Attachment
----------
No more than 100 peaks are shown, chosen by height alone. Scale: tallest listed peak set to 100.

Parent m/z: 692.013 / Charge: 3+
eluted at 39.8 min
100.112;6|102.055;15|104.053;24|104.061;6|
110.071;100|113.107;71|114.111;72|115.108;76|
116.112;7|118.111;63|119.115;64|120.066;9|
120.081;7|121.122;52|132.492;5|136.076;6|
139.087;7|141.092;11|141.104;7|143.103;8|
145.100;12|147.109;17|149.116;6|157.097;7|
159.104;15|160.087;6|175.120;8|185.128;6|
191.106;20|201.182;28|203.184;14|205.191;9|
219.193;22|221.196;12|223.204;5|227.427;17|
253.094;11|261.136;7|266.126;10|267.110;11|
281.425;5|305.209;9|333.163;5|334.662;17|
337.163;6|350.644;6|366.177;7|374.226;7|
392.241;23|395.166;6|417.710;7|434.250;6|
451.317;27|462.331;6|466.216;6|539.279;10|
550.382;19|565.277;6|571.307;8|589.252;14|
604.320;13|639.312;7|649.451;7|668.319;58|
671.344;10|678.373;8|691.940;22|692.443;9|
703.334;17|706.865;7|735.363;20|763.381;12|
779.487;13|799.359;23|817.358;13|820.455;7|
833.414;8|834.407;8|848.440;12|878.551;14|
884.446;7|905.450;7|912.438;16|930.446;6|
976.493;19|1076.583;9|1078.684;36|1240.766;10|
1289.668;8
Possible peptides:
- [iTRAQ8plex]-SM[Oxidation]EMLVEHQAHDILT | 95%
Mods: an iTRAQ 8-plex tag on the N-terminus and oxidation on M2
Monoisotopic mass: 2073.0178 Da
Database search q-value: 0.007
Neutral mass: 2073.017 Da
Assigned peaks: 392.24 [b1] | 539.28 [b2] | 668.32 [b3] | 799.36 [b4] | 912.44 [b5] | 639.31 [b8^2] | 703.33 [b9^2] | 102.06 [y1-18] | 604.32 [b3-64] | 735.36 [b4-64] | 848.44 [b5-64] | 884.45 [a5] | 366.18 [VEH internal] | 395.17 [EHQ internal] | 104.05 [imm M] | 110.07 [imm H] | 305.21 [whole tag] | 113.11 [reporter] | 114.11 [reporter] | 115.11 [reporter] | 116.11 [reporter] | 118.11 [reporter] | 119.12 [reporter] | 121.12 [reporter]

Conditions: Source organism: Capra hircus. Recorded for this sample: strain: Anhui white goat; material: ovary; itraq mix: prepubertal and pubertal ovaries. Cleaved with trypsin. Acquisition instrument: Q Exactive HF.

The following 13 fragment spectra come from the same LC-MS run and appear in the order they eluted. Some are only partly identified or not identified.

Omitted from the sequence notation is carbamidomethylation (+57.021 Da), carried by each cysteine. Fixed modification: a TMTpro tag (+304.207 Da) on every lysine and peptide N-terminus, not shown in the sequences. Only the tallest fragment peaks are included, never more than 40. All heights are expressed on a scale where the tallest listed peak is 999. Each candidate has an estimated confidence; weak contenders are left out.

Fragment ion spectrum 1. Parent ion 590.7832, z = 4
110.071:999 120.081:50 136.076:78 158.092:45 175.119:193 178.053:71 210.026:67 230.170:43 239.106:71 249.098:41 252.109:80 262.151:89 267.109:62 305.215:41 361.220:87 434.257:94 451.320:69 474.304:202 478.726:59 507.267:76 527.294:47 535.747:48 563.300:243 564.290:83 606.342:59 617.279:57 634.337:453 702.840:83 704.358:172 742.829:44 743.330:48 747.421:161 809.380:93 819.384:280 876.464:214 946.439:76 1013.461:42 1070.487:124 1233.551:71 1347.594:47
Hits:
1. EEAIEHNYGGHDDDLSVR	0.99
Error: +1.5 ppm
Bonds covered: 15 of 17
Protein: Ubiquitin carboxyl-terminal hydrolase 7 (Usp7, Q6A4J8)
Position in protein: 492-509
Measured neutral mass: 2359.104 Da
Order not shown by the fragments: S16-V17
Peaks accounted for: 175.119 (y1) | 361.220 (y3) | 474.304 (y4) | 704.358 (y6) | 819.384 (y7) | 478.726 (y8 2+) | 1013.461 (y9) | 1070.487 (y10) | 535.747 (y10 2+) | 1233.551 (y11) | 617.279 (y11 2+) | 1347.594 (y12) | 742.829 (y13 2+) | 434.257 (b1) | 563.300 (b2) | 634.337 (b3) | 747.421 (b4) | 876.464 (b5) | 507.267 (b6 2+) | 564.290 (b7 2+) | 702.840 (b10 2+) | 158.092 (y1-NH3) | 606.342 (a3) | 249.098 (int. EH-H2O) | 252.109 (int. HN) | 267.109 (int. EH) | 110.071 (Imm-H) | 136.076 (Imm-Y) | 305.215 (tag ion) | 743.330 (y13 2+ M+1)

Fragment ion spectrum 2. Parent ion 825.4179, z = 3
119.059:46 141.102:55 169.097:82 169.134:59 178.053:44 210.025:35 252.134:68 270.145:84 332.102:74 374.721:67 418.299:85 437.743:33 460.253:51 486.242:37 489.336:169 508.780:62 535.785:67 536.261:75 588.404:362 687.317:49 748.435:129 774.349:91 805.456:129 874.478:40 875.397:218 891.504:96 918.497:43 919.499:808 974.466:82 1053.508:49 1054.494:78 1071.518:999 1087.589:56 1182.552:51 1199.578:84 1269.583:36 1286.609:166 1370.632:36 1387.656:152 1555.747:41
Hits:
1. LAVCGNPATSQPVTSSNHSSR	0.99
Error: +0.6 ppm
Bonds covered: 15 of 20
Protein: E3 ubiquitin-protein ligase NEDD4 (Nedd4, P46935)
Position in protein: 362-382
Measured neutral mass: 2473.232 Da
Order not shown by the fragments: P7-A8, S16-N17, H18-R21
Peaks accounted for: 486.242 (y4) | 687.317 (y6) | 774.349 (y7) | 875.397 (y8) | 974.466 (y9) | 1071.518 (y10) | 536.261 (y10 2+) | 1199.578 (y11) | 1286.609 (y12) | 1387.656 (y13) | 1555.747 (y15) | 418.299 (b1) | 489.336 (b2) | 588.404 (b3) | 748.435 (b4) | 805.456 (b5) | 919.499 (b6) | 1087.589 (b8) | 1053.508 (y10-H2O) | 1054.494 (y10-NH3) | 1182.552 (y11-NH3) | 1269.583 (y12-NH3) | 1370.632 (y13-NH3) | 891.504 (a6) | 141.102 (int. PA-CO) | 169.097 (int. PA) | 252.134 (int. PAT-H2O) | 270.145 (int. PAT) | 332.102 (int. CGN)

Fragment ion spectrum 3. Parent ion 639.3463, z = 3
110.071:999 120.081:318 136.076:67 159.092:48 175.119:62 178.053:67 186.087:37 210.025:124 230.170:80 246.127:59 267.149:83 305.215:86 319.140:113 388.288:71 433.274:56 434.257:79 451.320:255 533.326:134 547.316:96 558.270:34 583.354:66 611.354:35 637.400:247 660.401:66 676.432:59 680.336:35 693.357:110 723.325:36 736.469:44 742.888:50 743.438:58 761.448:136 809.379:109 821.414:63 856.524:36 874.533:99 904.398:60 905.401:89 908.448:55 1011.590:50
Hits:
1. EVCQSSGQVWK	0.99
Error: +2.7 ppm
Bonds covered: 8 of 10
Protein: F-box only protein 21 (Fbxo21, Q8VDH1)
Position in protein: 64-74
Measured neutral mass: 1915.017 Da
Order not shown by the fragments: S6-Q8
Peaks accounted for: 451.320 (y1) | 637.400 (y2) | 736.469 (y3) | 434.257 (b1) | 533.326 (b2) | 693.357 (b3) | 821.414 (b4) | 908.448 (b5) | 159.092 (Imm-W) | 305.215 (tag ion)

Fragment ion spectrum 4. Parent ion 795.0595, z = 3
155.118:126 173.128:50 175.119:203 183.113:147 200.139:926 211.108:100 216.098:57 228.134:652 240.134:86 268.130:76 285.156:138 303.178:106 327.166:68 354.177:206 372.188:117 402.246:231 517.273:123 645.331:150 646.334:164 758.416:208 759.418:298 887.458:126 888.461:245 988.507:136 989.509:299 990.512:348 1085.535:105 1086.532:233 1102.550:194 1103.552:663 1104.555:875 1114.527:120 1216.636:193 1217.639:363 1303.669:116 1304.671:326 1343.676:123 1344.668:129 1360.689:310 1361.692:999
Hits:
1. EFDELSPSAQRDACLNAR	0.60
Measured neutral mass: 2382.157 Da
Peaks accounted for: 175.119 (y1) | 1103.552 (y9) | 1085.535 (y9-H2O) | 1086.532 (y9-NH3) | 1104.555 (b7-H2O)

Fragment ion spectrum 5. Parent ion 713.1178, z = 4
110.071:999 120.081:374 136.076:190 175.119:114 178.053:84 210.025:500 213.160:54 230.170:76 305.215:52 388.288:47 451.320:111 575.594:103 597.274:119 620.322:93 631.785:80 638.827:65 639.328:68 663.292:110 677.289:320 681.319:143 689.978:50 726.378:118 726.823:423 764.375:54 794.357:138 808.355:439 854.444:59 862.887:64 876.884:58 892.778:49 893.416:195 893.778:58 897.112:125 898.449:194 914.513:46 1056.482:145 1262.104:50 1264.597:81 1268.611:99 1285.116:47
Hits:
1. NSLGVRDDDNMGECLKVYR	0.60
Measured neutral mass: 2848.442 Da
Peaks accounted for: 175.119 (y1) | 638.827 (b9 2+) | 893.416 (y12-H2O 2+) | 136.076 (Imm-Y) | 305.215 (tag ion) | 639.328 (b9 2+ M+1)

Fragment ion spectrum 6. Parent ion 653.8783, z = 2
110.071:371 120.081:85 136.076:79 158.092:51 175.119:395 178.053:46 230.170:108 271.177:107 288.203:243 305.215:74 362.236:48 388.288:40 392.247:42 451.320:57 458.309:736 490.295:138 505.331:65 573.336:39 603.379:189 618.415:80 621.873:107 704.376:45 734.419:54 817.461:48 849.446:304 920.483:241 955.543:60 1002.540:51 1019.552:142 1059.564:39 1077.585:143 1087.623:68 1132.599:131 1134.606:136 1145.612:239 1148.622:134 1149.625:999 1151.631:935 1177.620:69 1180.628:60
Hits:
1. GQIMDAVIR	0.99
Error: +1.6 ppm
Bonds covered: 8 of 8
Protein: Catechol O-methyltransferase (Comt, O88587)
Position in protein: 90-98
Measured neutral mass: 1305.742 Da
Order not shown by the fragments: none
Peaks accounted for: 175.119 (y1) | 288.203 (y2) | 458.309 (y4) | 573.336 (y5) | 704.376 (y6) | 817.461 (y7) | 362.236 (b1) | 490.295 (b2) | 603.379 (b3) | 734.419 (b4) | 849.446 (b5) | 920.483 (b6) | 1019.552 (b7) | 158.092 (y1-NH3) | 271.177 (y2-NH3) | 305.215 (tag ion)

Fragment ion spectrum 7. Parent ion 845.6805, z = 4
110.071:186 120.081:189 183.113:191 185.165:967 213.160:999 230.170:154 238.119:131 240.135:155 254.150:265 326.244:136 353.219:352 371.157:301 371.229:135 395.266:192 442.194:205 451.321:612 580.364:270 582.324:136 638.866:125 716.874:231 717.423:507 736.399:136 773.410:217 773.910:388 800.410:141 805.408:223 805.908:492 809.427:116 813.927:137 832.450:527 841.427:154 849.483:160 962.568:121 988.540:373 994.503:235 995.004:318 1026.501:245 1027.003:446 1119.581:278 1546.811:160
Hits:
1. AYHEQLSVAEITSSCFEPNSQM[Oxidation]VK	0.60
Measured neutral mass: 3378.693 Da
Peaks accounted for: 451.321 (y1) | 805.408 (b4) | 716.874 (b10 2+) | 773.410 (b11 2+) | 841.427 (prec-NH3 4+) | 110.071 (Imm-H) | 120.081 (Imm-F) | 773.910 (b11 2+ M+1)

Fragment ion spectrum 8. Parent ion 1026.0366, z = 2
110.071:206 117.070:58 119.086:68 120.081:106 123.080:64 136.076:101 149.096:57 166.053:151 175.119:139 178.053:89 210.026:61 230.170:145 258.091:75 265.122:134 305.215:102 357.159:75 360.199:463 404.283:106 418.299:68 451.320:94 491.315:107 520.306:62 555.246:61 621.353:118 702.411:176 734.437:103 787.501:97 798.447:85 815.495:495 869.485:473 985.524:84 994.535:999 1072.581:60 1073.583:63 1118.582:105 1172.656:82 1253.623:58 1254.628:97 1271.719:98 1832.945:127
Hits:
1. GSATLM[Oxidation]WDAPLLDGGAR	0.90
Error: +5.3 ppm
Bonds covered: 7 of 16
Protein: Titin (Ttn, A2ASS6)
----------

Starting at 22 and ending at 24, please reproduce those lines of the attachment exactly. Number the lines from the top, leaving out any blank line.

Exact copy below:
779.487;13|799.359;23|817.358;13|820.455;7|
833.414;8|834.407;8|848.440;12|878.551;14|
884.446;7|905.450;7|912.438;16|930.446;6|